Retail sales plummeted in the UK dramatically – at their fastest rate in four years – according to a survey carried out by the Confederation of British Industry (CBI) involving 132 companies, of which sixty-six were retailers. The British economy is highly dependent on consumer spending for economic growth.
The survey showed that sales volumes fell more rapidly than at any time since the first month of 2012. The driving factor has been declining consumer confidence after British voters opted for Brexit – Britain Exiting from the European Union (EU).
Retailers do not expect sales volumes to improve over the short-term, and predict that in the year to August business will continue to be sluggish.
Economists and the referendum Remain campaigners were right when they warned that a Brexit vote would be bad for the British economy. We can now clearly see the first effects. Had we voted to remain in the EU, all the indicators above would have been blue arrows pointing upwards.
The main drivers of the decline in overall volumes among retailers were sales by furniture/carpet and grocery stores.
Not all shops posted falling sales. Retailers of footwear, leather goods and non-specialised department stores all posted higher volumes.
The motor trade also reported higher sales, albeit at a slower pace compared to earlier this year.
Wholesalers/suppliers reported overall declines
Suppliers said that orders have dropped faster than at any time since March 2009, and will most probably continue falling further in August.
Wholesalers also reported weaker sales – dropping at their fastest pace since April 2013. Wholesalers also expect business to continue declining next month.
CBI Chief Economist Rain Newton-Smith, said:
“While conditions in the retail sector have weakened, we should be careful about reading too much too soon, as consumers were likely to err on the side of caution in the immediate period following a vote to leave the EU.”
Various economic figures are beginning to emerge after the Brexit vote. This one shows that the Purchasing Manager’s Index has also declined. This means that manufacturing activity is shrinking. ((Source: ONS, Markit, CIPS)
“Current low levels of inflation and high overall employment should support consumer spending in the near term, although the impact of lower sterling is likely to feed through to higher inflation over time.”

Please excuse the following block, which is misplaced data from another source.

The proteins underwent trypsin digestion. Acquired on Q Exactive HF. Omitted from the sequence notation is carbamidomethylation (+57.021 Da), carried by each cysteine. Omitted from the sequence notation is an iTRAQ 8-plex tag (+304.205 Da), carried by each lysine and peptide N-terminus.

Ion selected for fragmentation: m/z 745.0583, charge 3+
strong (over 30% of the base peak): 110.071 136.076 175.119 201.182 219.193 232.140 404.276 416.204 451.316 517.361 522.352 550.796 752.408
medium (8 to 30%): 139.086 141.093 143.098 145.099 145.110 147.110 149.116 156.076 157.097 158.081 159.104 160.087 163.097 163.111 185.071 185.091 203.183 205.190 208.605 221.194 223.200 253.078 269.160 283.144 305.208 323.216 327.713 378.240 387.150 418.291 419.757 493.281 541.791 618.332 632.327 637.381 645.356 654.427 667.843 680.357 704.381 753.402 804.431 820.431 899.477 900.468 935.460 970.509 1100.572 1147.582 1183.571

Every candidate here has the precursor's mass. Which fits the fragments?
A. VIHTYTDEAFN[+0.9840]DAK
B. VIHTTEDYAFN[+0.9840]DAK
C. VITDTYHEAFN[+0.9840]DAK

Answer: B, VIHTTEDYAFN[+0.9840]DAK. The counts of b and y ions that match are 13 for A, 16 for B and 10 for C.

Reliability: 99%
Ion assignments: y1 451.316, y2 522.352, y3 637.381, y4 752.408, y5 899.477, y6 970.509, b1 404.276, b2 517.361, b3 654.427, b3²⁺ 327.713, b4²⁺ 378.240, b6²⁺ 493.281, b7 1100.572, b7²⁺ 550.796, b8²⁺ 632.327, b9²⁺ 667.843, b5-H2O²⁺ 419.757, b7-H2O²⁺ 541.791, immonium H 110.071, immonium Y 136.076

“What businesses and consumers need now is calm and decisive leadership, a clear timetable and a plan for negotiating the UK’s future outside the EU to restore confidence.”
Highlights of survey for July 2016
Retailers: All the percentages below are July 2016 vs. July 2015, unless otherwise stated:
– 24% said sales were up
– 38% said sales were down – which means an overall decline of -14% (24% minus 38%)
– an overall decline of -12% is predicted for August vs. August 2015
– 20% said sales were good for the time of year
– 27% reported poor sales for the time of year
– 9% placed more orders with suppliers
– 42% placed fewer orders with suppliers
– Orders with suppliers overall are forecast to decline by -24% in August vs. August 2015. This is the weakest expectation since September 2009.
– The following sub-sectors saw sales volumes decline: -30% grocers, -90% furniture/carpets.
– These sub-sectors posted sales increases: 52% non-specialised goods, footwear/leather 44%.
– Overall growth in online sales was 23%, which was less than June’s 38%. The long-run average overall rate of growth before July was 48%. August growth is predicted to be about 29%.
– 20% posted rising sales volumes while 40% said theirs had declined. They expect volumes to fall overall by -24% in August vs. August 2015.
33% reported an increase in sales volumes, while 12% said they were down. An overall decline of -10% is forecast for August compared to August 2015.
Earlier this week, the latest CBI Industrial Trends Survey reported that optimism among British manufacturers slumped to its lowest level since January 2009.
The 506 survey respondents said that manufacturing output and domestic orders had grown steadily over a three month period leading up to the Brexit vote. However, given that on 23rd June voters chose to leave the EU, industry leaders are certain that the next three months will see some considerable declines.
In other words, their pre-referendum optimism has transformed into post-referendum pessimism.
British manufacturers’ expectations for total new orders growth are at their worst level since January 2012.
Employment in the UK industrial sector is expected to fall marginally, as is output growth.
Purchasing Managers Index plummets alarmingly
The latest Markit PMI (Purchasing Manager’s Index) shows that economic activity in Britain has deteriorated significantly since the Brexit vote.
The Market PMI fell to 47.7 in July, a level not seen since April 2009. Any reading below 50 points to a slowdown.
The PMI tells us how healthy the manufacturing sector of a country is. It is based on five fundamental indicators: supplier deliveries, the employment environment, new orders, inventory levels and production.
Post Brexit economic and political turmoil
The economic impact of the Brexit vote was felt within seconds in the UK as the pound sterling crashed and investors in London ran for cover. Since then the stock market has recovered, while the pound still languishes 11% to 12% lower than before the vote to leave the EU.